August 24th, 2006

Hobnobs

Today ...

Arrived at client site: five minutes past noon.

Exchange information store mounted successfully: half past midnight.

Sorry if anyone was expecting to see me at the BSFA meeting.

Backup now.
Picocon

More about Octocon...

For my own reference, really.

BMI 127 depart LHR 13:30 arrive DUB 14:50 Fri Oct 13th.
That won't involve too much rushing at either end.

BMI 130 depart DUB 17:35 arrive LHR 18:55 Mon Oct 16th.
That'll allow reasonable amounts of time for getting confused at the Porterhouse at Monday lunchtime.
BMI 132 depart DUB 19:55 arrive LHR 21:15 Mon Oct 16th.
That'll allow a bit more, but I won't be home until nearly midnight.

Each of these itineraries are £63.55.

Travel to and from Heathrow will be about £15-£20, and travel from the airport via Dublin to the hotel and back will be some similar-sized handful of Euros. Neither are complicated enough to need planning in advance.

Convention membership €25, which is about £17.

Hotel, three nights at €99 is €297, which is about £200.

So that's just over 300 quid, plus whatever I eat and drink. And, as I discovered in 2004, Forbidden Planet is round the corner from the pub in Dublin.

It's all looking a bit believable. I might even throw in a few days with my brother in Kilkenny too.
PDA

Top tip for today

When you plug the USB cable into your PDA and nothing happens, before you reboot everything and then phone Douglas for help, try checking that the other end of the cable is actually plugged into your laptop.
Picocon

Octocon, yet again.

Erm.

I seem to have booked a convention membership and a hotel room.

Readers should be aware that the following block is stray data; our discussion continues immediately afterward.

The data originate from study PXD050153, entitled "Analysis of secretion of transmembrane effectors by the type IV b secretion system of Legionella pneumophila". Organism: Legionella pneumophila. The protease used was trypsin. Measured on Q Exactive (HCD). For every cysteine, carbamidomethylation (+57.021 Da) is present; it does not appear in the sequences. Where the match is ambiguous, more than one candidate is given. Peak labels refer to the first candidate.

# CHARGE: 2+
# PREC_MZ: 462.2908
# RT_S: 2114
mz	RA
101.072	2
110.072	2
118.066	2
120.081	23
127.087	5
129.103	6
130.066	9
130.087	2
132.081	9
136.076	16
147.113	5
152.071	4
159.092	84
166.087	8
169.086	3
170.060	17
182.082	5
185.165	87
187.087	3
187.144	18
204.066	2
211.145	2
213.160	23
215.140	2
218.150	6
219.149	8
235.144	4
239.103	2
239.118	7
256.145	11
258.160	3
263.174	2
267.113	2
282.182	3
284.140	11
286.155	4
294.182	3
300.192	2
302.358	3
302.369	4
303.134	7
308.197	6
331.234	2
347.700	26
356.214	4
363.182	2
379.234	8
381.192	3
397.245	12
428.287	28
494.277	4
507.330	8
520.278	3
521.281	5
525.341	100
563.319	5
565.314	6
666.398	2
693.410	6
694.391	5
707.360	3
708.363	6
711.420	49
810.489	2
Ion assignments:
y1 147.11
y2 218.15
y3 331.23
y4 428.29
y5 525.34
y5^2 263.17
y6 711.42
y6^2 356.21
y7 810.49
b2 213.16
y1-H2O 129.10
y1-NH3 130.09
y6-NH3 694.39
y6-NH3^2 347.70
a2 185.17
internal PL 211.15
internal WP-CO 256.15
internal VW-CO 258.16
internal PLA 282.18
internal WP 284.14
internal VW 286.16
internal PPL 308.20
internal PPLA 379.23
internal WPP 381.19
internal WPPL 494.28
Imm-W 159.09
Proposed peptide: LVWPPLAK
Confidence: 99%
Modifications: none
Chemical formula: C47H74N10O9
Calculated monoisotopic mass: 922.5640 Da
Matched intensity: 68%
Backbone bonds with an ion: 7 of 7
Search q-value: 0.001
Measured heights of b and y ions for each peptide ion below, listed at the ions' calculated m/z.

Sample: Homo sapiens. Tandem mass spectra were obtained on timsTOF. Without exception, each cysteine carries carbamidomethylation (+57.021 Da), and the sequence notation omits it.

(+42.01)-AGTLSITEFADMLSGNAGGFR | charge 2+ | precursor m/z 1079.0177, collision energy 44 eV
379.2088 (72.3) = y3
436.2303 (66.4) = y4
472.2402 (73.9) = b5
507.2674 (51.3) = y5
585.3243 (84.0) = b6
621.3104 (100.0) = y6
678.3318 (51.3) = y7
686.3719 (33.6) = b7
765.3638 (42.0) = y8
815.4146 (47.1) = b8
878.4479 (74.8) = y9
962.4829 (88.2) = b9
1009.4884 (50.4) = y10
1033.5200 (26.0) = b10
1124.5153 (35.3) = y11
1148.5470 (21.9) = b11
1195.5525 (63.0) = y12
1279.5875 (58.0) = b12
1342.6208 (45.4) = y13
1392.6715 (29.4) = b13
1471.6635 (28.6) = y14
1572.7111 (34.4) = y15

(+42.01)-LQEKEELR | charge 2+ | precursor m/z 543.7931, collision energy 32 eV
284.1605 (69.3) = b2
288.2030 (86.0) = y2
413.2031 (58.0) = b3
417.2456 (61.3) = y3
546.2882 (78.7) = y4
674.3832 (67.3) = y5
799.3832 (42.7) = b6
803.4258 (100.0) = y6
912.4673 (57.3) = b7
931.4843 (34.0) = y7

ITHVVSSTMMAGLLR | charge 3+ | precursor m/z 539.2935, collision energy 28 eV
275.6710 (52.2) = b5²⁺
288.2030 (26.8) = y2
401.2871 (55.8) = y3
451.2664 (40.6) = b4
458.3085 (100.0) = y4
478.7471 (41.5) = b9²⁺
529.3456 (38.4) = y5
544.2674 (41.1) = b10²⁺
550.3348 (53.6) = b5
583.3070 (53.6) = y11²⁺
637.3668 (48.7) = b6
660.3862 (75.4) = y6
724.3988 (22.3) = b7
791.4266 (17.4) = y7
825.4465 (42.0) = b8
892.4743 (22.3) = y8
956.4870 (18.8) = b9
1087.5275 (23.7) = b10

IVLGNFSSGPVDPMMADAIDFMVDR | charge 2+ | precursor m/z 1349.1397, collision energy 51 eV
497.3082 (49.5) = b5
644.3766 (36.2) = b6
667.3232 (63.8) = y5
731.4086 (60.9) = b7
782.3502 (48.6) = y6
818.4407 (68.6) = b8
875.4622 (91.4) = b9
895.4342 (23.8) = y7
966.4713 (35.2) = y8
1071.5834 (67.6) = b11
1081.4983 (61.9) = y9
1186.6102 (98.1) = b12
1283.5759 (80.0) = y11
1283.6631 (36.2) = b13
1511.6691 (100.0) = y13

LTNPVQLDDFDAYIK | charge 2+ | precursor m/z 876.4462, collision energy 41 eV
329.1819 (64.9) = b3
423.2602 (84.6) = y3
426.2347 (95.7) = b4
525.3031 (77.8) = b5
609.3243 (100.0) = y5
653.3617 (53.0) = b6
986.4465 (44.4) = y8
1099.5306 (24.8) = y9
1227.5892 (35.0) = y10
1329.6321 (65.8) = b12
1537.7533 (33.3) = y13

I've texted my brother in Kilkenny, and I'll book flights when I know if he's around for a few days before or after the con.
Bunsen

Question for proper astronomers

The new definition of "planet" is as follows:
    A "planet" is a celestial body that (a) is in orbit around the Sun, (b) has sufficient mass for its self-gravity to overcome rigid body forces so that it assumes a hydrostatic equilibrium (nearly round) shape, and (c) has cleared the neighbourhood around its orbit.
Both the BBC and CNN say that Pluto was disqualified because it crosses Neptune's orbit -- and therefore that Pluto hasn't "cleared the neighbourhood around its orbit".

Surely (leaving aside questions of eccentricity) Neptune crosses Pluto's orbit and therefore hasn't cleared it's neighbourhood? Why isn't Neptune disqualified as a planet?

I suspect that Pluto has been disqualified as a planet because of its relationship with Charon, and not because of its relationship to Neptune. I've said as much in a thread here, and I've suggested that the BBC and CNN, staffed by journalists instead of astronomers, may have misreported the facts.

I'm not an astronomer, I'm a mathematician. There are some proper astronomers on my friends list. Is anyone able to offer some clarification?
Bunsen

Mercury most eccentric

As a side note, now that we've booted Pluto out, Mercury is the planet with the most eccentric orbit. I've just made a one-line change in the "examples" section of the wikipedia page for "orbital eccentricity", and in the usual way someone will come along afterwards and word it a little more elegantly than I've been able to.